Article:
along with parents and special invited guests, attended a expansion.
joyous event that celebrated the hard work, dedication and On behalf of the Board of Directors, Executive
commitment of BTC's Junior Achievement Participants, Management and the Staff of BTC we salute the entire
Advisors. VIBE Team, Advisors and Parents

Mr. Lionel Elliot, Executive Director Junior :

Achievement Bahamas, thanked BTC for its continued

Janke Adar ent

a TO THE
rer BIC NIBE vies

PANY UF THE TEAR

involvement with JA through the years. Mr. Elliot,



reminisced on his younger years as a shy student, who used
JA as an avenue to break out of his shyness. Mr. Elliot
further noted that it was the BaTelCo Company that he was ~
placed in that pushed him, and as a result he became an
executive within the company and one of its top speakers.
Mr. Marlon. Johnson, VP Marketing, Sales & Business
Development, BTC thanked the students for their good
works throughout the 25 weeks of the program. Because of |
their hard work and dedication they are now reaping the
fruits of their labour. BTC's VIBE JA Company won an
outstanding 25 awards and an additional 10 individual
awards. Its company president placed 3rd in the Most
Distinguished Achiever Award and the company won .
Company of the Year. *

Mr. McFalloughn Bowleg, President of the VIBE

. : j Mr. Leon Williams President and CEO, BTC presents Briel Jacques with
Company simply stated that without the help of the entire

| the VIBE Setin Most Outstanding Achiever ward:
team, none of this would be possible. Giving a speech that rg

faster bis

was completely out of the box; McFalloughn had a vocalist ‘¥ ed a ee. : Ea CONGRATULATIONS 1) THE
i ; ; IC Yi ire

serenade the audience with a soul stirring rendition of Wind
Beneath My Winds.

Mr. Leon Williams, President & CEO BTC gave a brief
history on BTC's struggle in Junior Achievement and the
many years of hardship the company experienced. But
today brings joy according to Mr. Williams, as we have now
been rewarded for our labour. There were many times
when we decided that we were no longer going to
participate in the program. But as September came around,
we BTC were the first to sign up in an effort to expose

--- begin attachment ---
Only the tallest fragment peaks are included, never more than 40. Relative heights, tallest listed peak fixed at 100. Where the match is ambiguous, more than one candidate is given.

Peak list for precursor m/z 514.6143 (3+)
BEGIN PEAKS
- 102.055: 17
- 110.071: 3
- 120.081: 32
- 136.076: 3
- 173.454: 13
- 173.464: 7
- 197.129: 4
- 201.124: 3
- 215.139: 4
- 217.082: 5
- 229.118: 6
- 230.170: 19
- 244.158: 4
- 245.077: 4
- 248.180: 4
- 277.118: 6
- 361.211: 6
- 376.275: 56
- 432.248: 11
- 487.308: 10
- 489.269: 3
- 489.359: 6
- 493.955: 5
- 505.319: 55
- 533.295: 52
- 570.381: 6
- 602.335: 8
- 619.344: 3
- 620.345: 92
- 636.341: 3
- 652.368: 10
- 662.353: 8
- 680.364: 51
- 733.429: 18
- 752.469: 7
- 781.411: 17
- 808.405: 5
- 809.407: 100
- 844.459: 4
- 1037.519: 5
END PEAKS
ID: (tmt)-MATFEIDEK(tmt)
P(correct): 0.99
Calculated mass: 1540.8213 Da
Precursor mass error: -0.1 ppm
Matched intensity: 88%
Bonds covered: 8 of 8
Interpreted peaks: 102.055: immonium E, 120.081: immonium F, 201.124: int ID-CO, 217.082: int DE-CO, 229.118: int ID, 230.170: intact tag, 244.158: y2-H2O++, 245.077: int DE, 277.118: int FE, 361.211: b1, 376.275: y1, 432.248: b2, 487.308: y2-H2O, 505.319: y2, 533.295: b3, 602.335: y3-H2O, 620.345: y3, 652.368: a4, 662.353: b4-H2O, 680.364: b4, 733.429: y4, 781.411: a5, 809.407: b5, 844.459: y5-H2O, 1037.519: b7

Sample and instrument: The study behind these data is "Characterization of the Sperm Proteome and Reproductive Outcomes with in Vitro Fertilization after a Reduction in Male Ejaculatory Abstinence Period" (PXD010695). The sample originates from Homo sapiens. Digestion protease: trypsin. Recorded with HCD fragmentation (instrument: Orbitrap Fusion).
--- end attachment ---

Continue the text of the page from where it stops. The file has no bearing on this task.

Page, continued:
students to the many aspects of the business world. Mr.
Williams encouraged the students to live their dreams and
be the best that they can be. Mr. Williams further informed
the participants that no one can create or fulfill your dreams

it is sae to you. In een Mr. Williams thanked the



YOUR CONNECTION+TO THE WORLD YOUR CONNECTION®TO THE WORLD

PUBLI TICE | PUBLI ICE
‘The Bahamas Telecommunications Company Limited, BTC The Bahamas Telecommunications Company Ltd.
wishes to advise our valued customers that there are companies (BTC), wishes to advise our valued customers and the
misrepresenting BTC in their solicitation of online telephone i general public that all BTC transactions should be
ely ever carried out only at the various BTC CTO's and Cyber

Please note that Island Yellow Pages, Island Media Advertising World locations.

or any other company has no authorization to conduct business

or solicit subscriptions for The Bahamas Telephone Directory. BTC reminds the public to always request a BTC
photo identification card from persons who are not at

Only BTC authorized sales agents are authorized to conduct BTC locations.

business or solicit subscriptions to any published or online

directory. : . ‘ ‘ ‘

BTC would like to thank the public for their continued

If in doubt please call Directory Publications 322-9183-7. support as we keep you connected to the world



( |



WEDNESDAY, JULY 11, 2007

SECTION

business@tribunemedia.net

The Tribune

BUS





Miami Herald Business, Stocks, Analysis, Wall Street





2) ai

HELPING YOU CREATE AND MANAGE WEALTH

NASSAU OFFICE

Tel: (242) 356-7764

FREEPORT OFFICE
Tel: (242) 351-3010



Government to review
10 NIB property deals

* Sorting out Bahamas’ main social security scheme among Cabinet’s ‘top five priorities’
* Minister says National Insurance Board ‘grossly overstaffed’ by 200 people
* Government likely to act on commission’s reform recommendations, as
without change ‘half of us working now will not see our pensions’

PRR me ee Fee mm are rm mee mre me eee mre me ome nme ny nme eee me mee me mes nee ree mee mee mt ree net tet tet nee nee mes ney met net rat ns nes my meet nee net te met ret rst net nes ey tay tet mt tm ep pat et et net fu st et at setup art rh mt mt met far ur ut et rt Set met mest ney met unt tet net tat th tet ttt tet tet tet tet tet tt tt fet tet et tr fet tt ft ee eet te om ee

â„¢ By NEIL HARTNELL
Tribune Business Editor

he Government will

review “in the next two

or three weeks” some 10

properties. that the

National Insurance

Board (NIB) plans to either purchase

or finance construction of, the respon-

sible minister told The Tribune, with

sorting out the Bahamas’ main social

security scheme among the Cabinet’s
“top five priorities”.

Kenneth Russell, minister of hous-

ing and national insurance, said the

J S Johnson net income

Government was set to review “
the buildings that NIB is doing”,
including a number of office com-